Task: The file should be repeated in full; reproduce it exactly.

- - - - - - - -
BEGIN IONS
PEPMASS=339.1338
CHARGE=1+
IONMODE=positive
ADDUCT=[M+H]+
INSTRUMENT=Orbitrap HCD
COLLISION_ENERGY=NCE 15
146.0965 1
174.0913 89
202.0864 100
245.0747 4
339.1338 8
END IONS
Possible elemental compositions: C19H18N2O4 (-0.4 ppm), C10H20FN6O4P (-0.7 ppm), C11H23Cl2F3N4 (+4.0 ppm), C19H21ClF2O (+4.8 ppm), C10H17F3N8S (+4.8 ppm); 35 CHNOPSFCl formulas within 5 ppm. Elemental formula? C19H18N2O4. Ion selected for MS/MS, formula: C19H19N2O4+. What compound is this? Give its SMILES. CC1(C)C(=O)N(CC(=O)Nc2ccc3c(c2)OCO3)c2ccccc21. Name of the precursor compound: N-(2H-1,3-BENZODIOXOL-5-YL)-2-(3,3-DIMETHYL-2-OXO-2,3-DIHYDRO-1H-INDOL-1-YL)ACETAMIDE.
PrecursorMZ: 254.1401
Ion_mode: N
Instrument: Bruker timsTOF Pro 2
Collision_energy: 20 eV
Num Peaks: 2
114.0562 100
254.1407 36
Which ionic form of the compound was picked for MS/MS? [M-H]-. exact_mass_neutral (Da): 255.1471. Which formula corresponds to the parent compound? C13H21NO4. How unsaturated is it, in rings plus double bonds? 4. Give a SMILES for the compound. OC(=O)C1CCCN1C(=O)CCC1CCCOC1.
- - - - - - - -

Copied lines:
BEGIN IONS
PEPMASS=339.1338
CHARGE=1+
IONMODE=positive
ADDUCT=[M+H]+
INSTRUMENT=Orbitrap HCD
COLLISION_ENERGY=NCE 15
146.0965 1
174.0913 89
202.0864 100
245.0747 4
339.1338 8
END IONS
Possible elemental compositions: C19H18N2O4 (-0.4 ppm), C10H20FN6O4P (-0.7 ppm), C11H23Cl2F3N4 (+4.0 ppm), C19H21ClF2O (+4.8 ppm), C10H17F3N8S (+4.8 ppm); 35 CHNOPSFCl formulas within 5 ppm. Elemental formula? C19H18N2O4. Ion selected for MS/MS, formula: C19H19N2O4+. What compound is this? Give its SMILES. CC1(C)C(=O)N(CC(=O)Nc2ccc3c(c2)OCO3)c2ccccc21. Name of the precursor compound: N-(2H-1,3-BENZODIOXOL-5-YL)-2-(3,3-DIMETHYL-2-OXO-2,3-DIHYDRO-1H-INDOL-1-YL)ACETAMIDE.
PrecursorMZ: 254.1401
Ion_mode: N
Instrument: Bruker timsTOF Pro 2
Collision_energy: 20 eV
Num Peaks: 2
114.0562 100
254.1407 36
Which ionic form of the compound was picked for MS/MS? [M-H]-. exact_mass_neutral (Da): 255.1471. Which formula corresponds to the parent compound? C13H21NO4. How unsaturated is it, in rings plus double bonds? 4. Give a SMILES for the compound. OC(=O)C1CCCN1C(=O)CCC1CCCOC1.